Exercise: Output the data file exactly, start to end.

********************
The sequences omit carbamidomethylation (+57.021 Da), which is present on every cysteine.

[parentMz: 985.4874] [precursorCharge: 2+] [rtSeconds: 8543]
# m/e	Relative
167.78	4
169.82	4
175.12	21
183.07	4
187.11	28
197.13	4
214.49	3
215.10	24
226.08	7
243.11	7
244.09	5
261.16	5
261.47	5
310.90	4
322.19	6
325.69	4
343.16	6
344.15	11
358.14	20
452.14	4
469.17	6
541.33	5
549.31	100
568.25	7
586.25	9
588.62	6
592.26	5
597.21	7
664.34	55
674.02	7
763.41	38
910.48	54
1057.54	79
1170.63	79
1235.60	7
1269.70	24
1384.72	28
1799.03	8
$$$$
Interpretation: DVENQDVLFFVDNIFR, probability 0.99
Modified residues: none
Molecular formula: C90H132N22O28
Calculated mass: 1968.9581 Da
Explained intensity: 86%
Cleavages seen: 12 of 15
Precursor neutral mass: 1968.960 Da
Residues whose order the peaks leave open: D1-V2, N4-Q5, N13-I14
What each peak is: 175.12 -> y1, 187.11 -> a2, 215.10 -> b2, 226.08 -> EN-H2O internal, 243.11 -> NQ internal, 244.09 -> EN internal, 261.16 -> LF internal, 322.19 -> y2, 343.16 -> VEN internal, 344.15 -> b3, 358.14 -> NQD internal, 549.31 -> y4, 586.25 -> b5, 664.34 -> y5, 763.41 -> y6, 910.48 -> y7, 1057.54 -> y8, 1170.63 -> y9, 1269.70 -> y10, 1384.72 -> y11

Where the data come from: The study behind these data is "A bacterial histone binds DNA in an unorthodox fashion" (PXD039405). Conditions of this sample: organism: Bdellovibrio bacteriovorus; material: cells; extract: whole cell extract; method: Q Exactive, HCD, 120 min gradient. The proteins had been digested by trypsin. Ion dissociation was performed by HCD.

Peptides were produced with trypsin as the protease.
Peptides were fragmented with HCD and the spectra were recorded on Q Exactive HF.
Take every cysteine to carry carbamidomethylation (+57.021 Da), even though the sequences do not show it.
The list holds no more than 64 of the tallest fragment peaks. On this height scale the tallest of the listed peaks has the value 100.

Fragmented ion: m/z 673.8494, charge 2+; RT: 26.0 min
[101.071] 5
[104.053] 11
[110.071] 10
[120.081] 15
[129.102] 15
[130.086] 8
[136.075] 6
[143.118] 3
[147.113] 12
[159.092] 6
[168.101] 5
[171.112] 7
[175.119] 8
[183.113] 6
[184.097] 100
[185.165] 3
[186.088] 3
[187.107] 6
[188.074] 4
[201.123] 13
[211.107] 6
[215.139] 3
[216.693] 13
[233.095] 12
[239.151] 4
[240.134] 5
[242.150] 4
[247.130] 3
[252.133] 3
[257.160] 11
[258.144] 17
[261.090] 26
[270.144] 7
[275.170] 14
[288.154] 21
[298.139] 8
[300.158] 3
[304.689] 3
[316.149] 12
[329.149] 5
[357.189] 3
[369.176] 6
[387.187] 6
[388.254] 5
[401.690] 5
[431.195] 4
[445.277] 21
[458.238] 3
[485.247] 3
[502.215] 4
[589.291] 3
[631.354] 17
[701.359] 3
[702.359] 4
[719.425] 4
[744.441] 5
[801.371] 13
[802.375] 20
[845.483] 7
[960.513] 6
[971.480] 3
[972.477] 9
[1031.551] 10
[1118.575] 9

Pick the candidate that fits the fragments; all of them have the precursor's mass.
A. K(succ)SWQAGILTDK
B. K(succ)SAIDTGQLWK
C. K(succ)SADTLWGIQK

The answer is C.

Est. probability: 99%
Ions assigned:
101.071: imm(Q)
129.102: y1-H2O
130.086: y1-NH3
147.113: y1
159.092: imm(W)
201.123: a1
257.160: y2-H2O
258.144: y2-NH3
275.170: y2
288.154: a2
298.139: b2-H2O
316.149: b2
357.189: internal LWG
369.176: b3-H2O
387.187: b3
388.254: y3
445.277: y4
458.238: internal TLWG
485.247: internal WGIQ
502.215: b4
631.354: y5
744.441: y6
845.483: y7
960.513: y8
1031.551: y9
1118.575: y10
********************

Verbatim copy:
The sequences omit carbamidomethylation (+57.021 Da), which is present on every cysteine.

[parentMz: 985.4874] [precursorCharge: 2+] [rtSeconds: 8543]
# m/e	Relative
167.78	4
169.82	4
175.12	21
183.07	4
187.11	28
197.13	4
214.49	3
215.10	24
226.08	7
243.11	7
244.09	5
261.16	5
261.47	5
310.90	4
322.19	6
325.69	4
343.16	6
344.15	11
358.14	20
452.14	4
469.17	6
541.33	5
549.31	100
568.25	7
586.25	9
588.62	6
592.26	5
597.21	7
664.34	55
674.02	7
763.41	38
910.48	54
1057.54	79
1170.63	79
1235.60	7
1269.70	24
1384.72	28
1799.03	8
$$$$
Interpretation: DVENQDVLFFVDNIFR, probability 0.99
Modified residues: none
Molecular formula: C90H132N22O28
Calculated mass: 1968.9581 Da
Explained intensity: 86%
Cleavages seen: 12 of 15
Precursor neutral mass: 1968.960 Da
Residues whose order the peaks leave open: D1-V2, N4-Q5, N13-I14
What each peak is: 175.12 -> y1, 187.11 -> a2, 215.10 -> b2, 226.08 -> EN-H2O internal, 243.11 -> NQ internal, 244.09 -> EN internal, 261.16 -> LF internal, 322.19 -> y2, 343.16 -> VEN internal, 344.15 -> b3, 358.14 -> NQD internal, 549.31 -> y4, 586.25 -> b5, 664.34 -> y5, 763.41 -> y6, 910.48 -> y7, 1057.54 -> y8, 1170.63 -> y9, 1269.70 -> y10, 1384.72 -> y11

Where the data come from: The study behind these data is "A bacterial histone binds DNA in an unorthodox fashion" (PXD039405). Conditions of this sample: organism: Bdellovibrio bacteriovorus; material: cells; extract: whole cell extract; method: Q Exactive, HCD, 120 min gradient. The proteins had been digested by trypsin. Ion dissociation was performed by HCD.

Peptides were produced with trypsin as the protease.
Peptides were fragmented with HCD and the spectra were recorded on Q Exactive HF.
Take every cysteine to carry carbamidomethylation (+57.021 Da), even though the sequences do not show it.
The list holds no more than 64 of the tallest fragment peaks. On this height scale the tallest of the listed peaks has the value 100.

Fragmented ion: m/z 673.8494, charge 2+; RT: 26.0 min
[101.071] 5
[104.053] 11
[110.071] 10
[120.081] 15
[129.102] 15
[130.086] 8
[136.075] 6
[143.118] 3
[147.113] 12
[159.092] 6
[168.101] 5
[171.112] 7
[175.119] 8
[183.113] 6
[184.097] 100
[185.165] 3
[186.088] 3
[187.107] 6
[188.074] 4
[201.123] 13
[211.107] 6
[215.139] 3
[216.693] 13
[233.095] 12
[239.151] 4
[240.134] 5
[242.150] 4
[247.130] 3
[252.133] 3
[257.160] 11
[258.144] 17
[261.090] 26
[270.144] 7
[275.170] 14
[288.154] 21
[298.139] 8
[300.158] 3
[304.689] 3
[316.149] 12
[329.149] 5
[357.189] 3
[369.176] 6
[387.187] 6
[388.254] 5
[401.690] 5
[431.195] 4
[445.277] 21
[458.238] 3
[485.247] 3
[502.215] 4
[589.291] 3
[631.354] 17
[701.359] 3
[702.359] 4
[719.425] 4
[744.441] 5
[801.371] 13
[802.375] 20
[845.483] 7
[960.513] 6
[971.480] 3
[972.477] 9
[1031.551] 10
[1118.575] 9

Pick the candidate that fits the fragments; all of them have the precursor's mass.
A. K(succ)SWQAGILTDK
B. K(succ)SAIDTGQLWK
C. K(succ)SADTLWGIQK

The answer is C.

Est. probability: 99%
Ions assigned:
101.071: imm(Q)
129.102: y1-H2O
130.086: y1-NH3
147.113: y1
159.092: imm(W)
201.123: a1
257.160: y2-H2O
258.144: y2-NH3
275.170: y2
288.154: a2
298.139: b2-H2O
316.149: b2
357.189: internal LWG
369.176: b3-H2O
387.187: b3
388.254: y3
445.277: y4
458.238: internal TLWG
485.247: internal WGIQ
502.215: b4
631.354: y5
744.441: y6
845.483: y7
960.513: y8
1031.551: y9
1118.575: y10